This is all so sad one hates to even think about it.  Still, one must wonder whether or not the little being  is actually a person.  According to Aquinas there is no person unless all of the bodily parts necessary for the creature  to operate as a rational being are actually in existence. It seems to me that common senses tells me that this is true:  if you were contronted on a battlefield with a body whose brain had just been shot away a minute ago, no doubt you would consider that person dead, wouldn't you?  Roughly speaking, no brain, no person.

We know from contemporary medicine that the prefrontal cortex is necessary to do our ordinary sorts of specifically human (rational) thinking, which includes abstract thinking.  However, in anencephalic  fetuses the prefrontal cortex is missing, it seems that they have not attained rational status == they are not persons.

Thomas even wondered at some point (sorry I don't hav the reference) whether or not human death might not take place in stages.  Contemporary medicine seems to corroborate the idea:  the heart's electrical system which keeps it beating is independent of the brain's functioning, so that in some cases  the brain will die before the heart  does.  That is, the heart keeps beating though there are no electical signals coming from the brain.  This, it seems to me, is acurately called "brain death".  And with it, it seems to me, comes person death, with an animal body still operating.

Biologists and MDs on the list please correct me where I'm wrong about the science.

We don't like to think about such things.  But thinking about death has always been difficult.  It's part of the human condiiton.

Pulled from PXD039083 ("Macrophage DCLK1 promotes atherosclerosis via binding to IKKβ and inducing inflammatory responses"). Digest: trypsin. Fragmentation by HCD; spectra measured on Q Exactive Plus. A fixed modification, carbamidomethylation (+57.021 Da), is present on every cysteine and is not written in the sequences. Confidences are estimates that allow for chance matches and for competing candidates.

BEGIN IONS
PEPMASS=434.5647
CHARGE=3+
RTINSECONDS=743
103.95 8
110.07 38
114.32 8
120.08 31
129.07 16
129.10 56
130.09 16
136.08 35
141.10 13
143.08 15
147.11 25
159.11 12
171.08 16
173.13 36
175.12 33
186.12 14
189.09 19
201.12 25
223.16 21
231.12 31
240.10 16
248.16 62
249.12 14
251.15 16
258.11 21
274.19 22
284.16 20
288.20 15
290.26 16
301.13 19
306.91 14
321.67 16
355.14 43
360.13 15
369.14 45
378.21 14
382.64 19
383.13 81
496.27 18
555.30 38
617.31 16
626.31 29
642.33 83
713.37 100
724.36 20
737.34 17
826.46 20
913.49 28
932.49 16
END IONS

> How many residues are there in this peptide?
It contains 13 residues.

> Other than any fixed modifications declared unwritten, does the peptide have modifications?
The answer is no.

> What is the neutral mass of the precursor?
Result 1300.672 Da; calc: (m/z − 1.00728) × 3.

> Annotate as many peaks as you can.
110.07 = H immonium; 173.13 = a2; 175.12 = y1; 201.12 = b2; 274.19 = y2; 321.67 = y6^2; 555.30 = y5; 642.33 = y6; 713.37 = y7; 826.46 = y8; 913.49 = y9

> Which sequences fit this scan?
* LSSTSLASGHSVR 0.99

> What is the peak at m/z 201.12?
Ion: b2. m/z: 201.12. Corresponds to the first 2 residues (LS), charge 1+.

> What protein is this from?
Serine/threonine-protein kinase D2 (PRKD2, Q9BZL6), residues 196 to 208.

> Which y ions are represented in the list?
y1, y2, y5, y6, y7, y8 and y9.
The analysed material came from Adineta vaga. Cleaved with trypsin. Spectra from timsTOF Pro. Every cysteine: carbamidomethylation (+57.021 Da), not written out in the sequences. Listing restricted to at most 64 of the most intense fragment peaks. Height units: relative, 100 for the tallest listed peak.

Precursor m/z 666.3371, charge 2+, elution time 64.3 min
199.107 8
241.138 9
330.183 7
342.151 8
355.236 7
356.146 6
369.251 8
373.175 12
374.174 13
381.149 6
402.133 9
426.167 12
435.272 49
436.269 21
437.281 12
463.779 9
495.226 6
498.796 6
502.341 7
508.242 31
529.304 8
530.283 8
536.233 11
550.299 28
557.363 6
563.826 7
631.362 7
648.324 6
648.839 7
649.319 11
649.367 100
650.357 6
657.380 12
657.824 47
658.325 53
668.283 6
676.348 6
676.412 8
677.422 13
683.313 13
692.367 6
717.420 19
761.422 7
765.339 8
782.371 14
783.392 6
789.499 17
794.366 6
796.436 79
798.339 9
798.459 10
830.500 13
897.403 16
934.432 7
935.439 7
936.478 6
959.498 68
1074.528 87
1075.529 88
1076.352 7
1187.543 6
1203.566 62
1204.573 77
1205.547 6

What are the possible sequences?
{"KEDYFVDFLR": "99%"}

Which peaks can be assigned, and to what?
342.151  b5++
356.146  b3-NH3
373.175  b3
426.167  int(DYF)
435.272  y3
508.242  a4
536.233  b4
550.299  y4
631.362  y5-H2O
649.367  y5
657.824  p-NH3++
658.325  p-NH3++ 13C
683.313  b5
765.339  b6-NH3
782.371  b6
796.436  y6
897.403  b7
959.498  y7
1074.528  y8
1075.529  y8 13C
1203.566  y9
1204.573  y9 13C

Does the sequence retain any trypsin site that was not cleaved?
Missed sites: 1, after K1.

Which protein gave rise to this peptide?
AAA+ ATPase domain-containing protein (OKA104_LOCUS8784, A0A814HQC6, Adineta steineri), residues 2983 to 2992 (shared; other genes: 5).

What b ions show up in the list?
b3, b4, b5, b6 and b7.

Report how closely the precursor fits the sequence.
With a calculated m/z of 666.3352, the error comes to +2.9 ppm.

Here are two unnecessary comments on Paul Giles's "A Good Gatsby."

1. His talk about Kant in the antepenultimate (I couldn't resist using this word, a word i can't ever remember using before) paragraph is sophmoric. A snippet: "Kant argued ... that, space and time should be understood merely as extensions of human consciusness" My emphasis. Giles doesn't show that he has any idea about what Kant was arguing about space and time.

2. Then there's the concluding sentence. It reads: "Not for the first time, a trans-national re-reading of classic American literature has succeeded in highlighting textual dimensions that the institutional formations of its home culture had unwittingly suppressed." This is worthy fo a parody in TLS.

With these two snotty remarks out of the way, let me wish all of you a Happy Fourth!

The head of the baby was misshappen?  Do head not change shape as they grow?  It used to be that there were faces that only a mother could love.  Now there are baby heads that no mother can stand.  Who knows but that baby may have been a genius in the making, no matter how his/her head developed. 

I have personally known three women who were told by doctors that they should abort their babies for medical reasons.  These women did not follow the doctors orders.  One of them even had on her hat and coat ready to depart for the hospital when she looked so pained that her landlady told her not to do anything that she would regret later.  All three women lived to raise their chidlren to adulthood.  My 47 year old aunt was delivered of her only child which had shared the womb with a fibroid tumor.  She is a ninety two year old grandmother now. 

It is my experience after seeing doctors and nurses kill two of my relatives that all doctors are not good doctors.  Of course, abortion is a positive good.  It cuts the population and makes more room and opportunities for our children if we can just convince other women to do it.